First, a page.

It wasn’t a challenge at all, this song came so naturally, I wrote it and produced it in a day and I feel it’s the purest one [on] the album. It didn’t change much from the one to release apart from having my friends singing at the end.

The song arrives with a music video, where again we see the expression of dance work to tell the story you sing behind the visual. How do you feel the sentiment of the song is captured in the music video? 

I feel like it really captures the feeling of frustration and emotion that the song contains. I watched a video of the dancer Angel Garcés and I remember putting my song on top [of it] and editing it in the way my song made me feel. I showed it to him and he loved it, so we ended up telling the filmmaker Sofia Boriosi and filming it at 5 am with a super 8 camera.

You have also announced today that you will be releasing an LP later this year - congratulations! We’re all very excited to hear it. You’ve named the album after the song you shared today, “sometimes a person never comes back (and that’s okay).” You called putting together this album a “torturous process” - what made it so difficult and how did you arrive at the finished product?

The main thing was that it felt very lonely at times. I was so fixated [on] the idea that I had to finish the production on my own, that I couldn’t see further that idea. After 3 years of working on these songs, the universe sent me a signal and invited me to play SXSW, so I got the message and asked PBSR for help in order to have the album ready before going on tour. A month later the album was ready to get mixed and my anxiety levels were much lower :)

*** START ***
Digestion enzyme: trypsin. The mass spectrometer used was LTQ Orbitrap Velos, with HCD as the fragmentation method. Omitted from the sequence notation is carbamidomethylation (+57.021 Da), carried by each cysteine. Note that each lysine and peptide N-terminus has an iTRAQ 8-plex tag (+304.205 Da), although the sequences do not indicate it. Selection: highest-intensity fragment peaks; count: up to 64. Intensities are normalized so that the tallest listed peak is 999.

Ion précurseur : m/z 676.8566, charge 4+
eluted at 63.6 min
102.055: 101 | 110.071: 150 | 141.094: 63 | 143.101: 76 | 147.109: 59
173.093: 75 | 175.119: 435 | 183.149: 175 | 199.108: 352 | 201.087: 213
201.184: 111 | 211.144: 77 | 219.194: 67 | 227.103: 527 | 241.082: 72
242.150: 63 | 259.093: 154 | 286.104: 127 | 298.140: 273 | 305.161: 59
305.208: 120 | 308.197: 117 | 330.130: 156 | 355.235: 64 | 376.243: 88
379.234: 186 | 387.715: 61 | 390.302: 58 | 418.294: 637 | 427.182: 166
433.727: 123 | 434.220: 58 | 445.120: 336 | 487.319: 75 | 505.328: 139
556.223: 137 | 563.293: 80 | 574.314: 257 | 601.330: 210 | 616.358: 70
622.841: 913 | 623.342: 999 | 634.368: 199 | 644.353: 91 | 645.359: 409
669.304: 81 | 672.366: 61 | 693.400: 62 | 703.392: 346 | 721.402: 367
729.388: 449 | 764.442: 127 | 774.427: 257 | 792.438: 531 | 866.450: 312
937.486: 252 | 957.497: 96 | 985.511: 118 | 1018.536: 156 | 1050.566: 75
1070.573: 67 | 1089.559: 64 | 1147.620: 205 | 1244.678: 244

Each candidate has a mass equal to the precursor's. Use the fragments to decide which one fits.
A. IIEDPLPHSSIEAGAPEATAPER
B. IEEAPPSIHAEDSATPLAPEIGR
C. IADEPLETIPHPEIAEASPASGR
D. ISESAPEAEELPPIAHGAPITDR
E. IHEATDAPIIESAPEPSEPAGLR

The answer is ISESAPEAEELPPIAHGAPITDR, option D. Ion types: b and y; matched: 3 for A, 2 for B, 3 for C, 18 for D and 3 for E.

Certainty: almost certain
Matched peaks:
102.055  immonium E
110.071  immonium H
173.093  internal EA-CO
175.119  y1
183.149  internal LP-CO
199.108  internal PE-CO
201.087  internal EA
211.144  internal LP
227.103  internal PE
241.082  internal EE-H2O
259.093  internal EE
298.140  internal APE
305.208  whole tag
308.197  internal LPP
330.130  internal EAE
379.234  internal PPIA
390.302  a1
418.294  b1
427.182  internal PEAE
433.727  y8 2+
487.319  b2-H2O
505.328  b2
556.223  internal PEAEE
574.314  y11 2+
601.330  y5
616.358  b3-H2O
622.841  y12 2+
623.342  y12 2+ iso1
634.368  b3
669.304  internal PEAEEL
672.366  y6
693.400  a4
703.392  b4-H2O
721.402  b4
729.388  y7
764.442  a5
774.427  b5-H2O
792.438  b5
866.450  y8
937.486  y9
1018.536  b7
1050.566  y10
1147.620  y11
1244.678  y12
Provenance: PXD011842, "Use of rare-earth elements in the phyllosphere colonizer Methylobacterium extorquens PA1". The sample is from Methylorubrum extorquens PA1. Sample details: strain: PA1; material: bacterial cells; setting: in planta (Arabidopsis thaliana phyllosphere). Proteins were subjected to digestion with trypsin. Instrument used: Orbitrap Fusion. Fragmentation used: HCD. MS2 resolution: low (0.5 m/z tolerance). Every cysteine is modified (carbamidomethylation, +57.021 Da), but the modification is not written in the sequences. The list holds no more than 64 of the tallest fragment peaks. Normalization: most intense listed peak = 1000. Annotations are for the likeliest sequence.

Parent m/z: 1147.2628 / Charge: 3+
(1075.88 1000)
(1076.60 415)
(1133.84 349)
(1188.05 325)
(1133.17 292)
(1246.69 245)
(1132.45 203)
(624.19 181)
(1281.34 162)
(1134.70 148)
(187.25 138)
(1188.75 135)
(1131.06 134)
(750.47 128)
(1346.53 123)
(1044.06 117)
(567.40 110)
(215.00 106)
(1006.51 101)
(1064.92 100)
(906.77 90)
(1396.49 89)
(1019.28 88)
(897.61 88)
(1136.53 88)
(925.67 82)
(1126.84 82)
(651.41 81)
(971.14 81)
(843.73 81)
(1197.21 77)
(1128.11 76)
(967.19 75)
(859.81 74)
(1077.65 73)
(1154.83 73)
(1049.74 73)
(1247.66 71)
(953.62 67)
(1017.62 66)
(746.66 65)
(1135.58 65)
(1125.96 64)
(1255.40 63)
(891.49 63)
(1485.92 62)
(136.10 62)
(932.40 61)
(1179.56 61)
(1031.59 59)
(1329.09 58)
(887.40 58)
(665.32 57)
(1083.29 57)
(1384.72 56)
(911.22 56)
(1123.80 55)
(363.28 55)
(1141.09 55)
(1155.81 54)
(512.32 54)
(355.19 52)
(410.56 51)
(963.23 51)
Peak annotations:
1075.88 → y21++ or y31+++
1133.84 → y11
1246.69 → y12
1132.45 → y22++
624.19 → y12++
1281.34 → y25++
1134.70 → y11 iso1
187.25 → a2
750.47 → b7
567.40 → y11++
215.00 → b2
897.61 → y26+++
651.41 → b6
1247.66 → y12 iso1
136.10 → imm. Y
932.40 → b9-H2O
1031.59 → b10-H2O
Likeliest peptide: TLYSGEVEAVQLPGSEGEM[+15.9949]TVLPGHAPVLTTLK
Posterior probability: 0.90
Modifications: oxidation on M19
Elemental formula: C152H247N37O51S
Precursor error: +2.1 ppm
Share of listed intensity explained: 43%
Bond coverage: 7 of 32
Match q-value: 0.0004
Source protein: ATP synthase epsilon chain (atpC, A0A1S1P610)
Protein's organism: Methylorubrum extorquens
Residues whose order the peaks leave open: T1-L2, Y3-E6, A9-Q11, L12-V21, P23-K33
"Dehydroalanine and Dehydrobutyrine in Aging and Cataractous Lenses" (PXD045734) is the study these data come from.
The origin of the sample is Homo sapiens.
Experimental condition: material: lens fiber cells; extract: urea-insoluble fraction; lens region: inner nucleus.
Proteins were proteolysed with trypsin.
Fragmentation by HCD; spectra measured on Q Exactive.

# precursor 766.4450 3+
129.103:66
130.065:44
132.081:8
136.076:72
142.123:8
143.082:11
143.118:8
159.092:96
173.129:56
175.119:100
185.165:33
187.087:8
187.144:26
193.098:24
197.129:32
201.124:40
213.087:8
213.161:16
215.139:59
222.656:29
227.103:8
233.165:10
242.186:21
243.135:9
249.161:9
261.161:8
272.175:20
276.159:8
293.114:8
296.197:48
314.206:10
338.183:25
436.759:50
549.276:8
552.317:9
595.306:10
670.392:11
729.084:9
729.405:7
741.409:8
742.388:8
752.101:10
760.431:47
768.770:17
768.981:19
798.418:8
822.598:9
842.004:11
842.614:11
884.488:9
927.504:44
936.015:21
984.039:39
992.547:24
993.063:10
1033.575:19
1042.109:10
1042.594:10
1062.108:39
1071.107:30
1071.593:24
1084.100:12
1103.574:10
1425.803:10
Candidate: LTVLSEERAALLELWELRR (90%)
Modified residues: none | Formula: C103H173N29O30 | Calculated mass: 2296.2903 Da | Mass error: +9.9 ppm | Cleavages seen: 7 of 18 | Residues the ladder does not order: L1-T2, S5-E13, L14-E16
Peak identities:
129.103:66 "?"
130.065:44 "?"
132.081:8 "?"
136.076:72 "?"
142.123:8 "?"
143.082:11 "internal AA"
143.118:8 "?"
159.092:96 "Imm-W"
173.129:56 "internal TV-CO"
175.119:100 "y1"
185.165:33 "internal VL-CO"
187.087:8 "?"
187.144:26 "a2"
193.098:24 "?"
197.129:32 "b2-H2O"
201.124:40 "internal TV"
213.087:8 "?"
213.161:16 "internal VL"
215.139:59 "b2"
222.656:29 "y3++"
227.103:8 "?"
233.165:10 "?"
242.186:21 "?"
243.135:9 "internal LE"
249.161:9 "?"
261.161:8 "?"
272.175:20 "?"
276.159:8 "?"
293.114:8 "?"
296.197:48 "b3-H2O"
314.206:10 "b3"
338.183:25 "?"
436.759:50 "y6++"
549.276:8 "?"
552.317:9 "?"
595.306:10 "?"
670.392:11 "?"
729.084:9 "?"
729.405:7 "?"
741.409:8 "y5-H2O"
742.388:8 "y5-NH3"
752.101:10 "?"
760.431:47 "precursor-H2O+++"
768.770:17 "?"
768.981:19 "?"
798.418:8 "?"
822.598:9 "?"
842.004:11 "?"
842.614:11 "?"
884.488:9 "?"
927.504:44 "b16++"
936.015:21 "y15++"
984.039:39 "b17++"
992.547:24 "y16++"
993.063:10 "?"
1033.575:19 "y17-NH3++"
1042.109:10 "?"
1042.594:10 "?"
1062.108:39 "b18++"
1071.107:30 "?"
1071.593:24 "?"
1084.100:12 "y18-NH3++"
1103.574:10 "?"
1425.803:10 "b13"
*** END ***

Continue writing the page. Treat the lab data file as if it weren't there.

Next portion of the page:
A consistent theme in your art is how you are uplifted by those around you; in the “you could never do that” music video, you are surrounded by supportive women who join you in dance, and the final chorus of “sometimes a person never comes back (but that’s okay)” includes the voices of your closest friends who have empowered you to arrive to this point. How much do these personal relationships inspire your work?

So much! I love connecting to people and I feel that none of these songs would have been released without that motivation and the support from friends and other artists.

You’ve made a few festival appearances already this year, namely at Primavera Sound and O Son De Camino. What have your recent experiences on stage taught you about your music and the kind of music you want to make going forward?

That I love playing live and even more, if it’s with my band :) Connecting with people in real life is so much better than through a screen on social media.

As we look forward to the LP in September, do you have any plans in mind for yourself in the second half of the year? Anything in particular you are looking forward to?

Play the songs as much as I can and hopefully go on tour soon!! We will also have an album release show in London in September!